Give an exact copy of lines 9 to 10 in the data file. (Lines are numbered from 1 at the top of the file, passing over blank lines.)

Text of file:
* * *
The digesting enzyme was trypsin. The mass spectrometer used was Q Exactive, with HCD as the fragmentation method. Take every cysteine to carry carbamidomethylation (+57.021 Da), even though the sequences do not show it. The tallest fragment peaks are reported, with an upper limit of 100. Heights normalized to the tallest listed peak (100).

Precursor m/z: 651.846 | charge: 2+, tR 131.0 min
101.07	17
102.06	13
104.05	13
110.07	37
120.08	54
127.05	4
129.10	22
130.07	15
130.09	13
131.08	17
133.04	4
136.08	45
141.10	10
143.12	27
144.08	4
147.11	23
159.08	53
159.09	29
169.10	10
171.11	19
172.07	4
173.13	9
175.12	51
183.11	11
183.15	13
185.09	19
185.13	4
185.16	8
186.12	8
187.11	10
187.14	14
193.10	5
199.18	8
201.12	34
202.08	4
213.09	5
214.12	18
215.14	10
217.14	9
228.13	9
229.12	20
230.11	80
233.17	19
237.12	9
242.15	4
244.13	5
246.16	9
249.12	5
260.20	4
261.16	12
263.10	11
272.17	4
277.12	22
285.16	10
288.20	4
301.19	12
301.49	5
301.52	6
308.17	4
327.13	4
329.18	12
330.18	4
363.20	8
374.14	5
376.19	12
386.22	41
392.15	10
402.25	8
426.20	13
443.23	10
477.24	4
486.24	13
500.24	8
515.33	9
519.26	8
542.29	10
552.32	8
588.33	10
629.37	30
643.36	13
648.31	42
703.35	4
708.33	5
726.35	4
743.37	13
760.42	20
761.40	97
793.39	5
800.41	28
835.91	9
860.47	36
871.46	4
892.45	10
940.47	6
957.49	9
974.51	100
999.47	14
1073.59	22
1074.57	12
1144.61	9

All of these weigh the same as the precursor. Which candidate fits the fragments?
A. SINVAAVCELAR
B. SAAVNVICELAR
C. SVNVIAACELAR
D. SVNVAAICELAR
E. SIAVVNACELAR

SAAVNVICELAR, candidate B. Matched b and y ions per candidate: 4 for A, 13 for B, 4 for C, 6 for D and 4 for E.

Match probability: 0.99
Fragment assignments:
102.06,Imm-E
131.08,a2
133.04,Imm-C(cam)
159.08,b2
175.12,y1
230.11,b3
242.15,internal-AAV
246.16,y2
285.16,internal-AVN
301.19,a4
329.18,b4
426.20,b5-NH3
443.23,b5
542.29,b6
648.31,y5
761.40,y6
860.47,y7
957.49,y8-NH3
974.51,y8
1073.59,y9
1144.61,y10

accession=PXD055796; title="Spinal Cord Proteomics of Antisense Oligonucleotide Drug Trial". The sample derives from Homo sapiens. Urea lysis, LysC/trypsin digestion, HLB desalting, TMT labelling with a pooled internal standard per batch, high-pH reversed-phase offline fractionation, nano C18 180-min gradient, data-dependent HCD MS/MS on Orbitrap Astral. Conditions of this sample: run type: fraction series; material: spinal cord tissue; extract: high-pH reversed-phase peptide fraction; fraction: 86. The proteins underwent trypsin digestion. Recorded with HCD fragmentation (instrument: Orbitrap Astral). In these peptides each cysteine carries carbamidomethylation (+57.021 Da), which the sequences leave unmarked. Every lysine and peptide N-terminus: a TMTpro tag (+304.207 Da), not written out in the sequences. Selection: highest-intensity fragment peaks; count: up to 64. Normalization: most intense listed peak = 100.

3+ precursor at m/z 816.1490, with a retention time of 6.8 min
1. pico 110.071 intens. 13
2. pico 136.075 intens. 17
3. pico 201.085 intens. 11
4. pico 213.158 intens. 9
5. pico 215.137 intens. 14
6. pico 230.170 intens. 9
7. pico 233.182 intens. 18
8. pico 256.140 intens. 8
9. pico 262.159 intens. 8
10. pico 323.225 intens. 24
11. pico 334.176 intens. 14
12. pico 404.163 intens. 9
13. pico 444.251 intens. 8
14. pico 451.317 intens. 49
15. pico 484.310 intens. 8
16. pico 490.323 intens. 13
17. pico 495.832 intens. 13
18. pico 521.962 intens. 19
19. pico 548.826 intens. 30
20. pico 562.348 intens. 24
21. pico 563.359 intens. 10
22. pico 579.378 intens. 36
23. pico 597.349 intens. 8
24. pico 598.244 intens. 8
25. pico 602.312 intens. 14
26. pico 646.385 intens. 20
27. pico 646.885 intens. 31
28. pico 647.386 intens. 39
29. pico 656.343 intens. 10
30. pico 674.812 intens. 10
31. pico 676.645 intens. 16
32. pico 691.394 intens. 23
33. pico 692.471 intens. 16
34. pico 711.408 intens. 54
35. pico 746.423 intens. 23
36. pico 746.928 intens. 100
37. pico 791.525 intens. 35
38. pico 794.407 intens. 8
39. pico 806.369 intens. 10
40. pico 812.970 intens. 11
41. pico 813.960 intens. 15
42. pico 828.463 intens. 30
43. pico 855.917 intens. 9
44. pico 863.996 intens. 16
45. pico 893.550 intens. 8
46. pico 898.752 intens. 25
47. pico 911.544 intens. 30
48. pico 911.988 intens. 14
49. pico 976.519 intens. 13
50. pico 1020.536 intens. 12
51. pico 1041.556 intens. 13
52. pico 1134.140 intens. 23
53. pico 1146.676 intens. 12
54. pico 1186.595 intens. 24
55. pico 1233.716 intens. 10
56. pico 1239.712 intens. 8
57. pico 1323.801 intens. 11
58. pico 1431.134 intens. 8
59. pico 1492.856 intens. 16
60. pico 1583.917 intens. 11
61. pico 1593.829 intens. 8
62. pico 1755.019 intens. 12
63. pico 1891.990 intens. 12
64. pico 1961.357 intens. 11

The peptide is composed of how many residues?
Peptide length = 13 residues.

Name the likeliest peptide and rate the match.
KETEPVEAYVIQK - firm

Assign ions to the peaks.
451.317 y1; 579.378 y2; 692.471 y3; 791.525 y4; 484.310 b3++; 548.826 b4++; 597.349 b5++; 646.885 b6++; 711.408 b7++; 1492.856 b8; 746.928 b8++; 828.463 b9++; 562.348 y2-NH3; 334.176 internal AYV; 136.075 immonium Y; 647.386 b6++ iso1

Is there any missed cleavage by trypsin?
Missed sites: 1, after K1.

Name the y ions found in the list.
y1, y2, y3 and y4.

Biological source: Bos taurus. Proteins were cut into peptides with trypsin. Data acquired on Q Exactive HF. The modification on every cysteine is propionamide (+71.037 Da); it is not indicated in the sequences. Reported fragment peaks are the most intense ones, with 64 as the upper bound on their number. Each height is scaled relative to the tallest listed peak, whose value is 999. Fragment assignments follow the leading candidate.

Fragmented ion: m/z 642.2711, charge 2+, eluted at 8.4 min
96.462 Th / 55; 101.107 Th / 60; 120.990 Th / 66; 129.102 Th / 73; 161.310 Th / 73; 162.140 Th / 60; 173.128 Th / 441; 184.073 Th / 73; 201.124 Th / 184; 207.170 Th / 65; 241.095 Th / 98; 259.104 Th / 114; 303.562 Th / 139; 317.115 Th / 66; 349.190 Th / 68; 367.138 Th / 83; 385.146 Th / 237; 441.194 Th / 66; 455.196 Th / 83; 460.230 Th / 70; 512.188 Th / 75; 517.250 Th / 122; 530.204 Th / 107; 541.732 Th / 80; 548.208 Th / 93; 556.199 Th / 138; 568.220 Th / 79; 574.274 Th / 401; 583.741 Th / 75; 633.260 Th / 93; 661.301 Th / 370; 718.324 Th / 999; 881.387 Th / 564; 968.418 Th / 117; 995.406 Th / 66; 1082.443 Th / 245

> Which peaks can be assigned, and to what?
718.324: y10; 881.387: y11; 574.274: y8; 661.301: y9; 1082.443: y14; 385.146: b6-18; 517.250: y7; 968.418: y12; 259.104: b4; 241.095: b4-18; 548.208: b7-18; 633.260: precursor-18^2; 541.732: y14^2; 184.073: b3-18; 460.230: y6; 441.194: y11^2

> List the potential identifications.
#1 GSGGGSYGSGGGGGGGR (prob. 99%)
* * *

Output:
129.10	22
130.07	15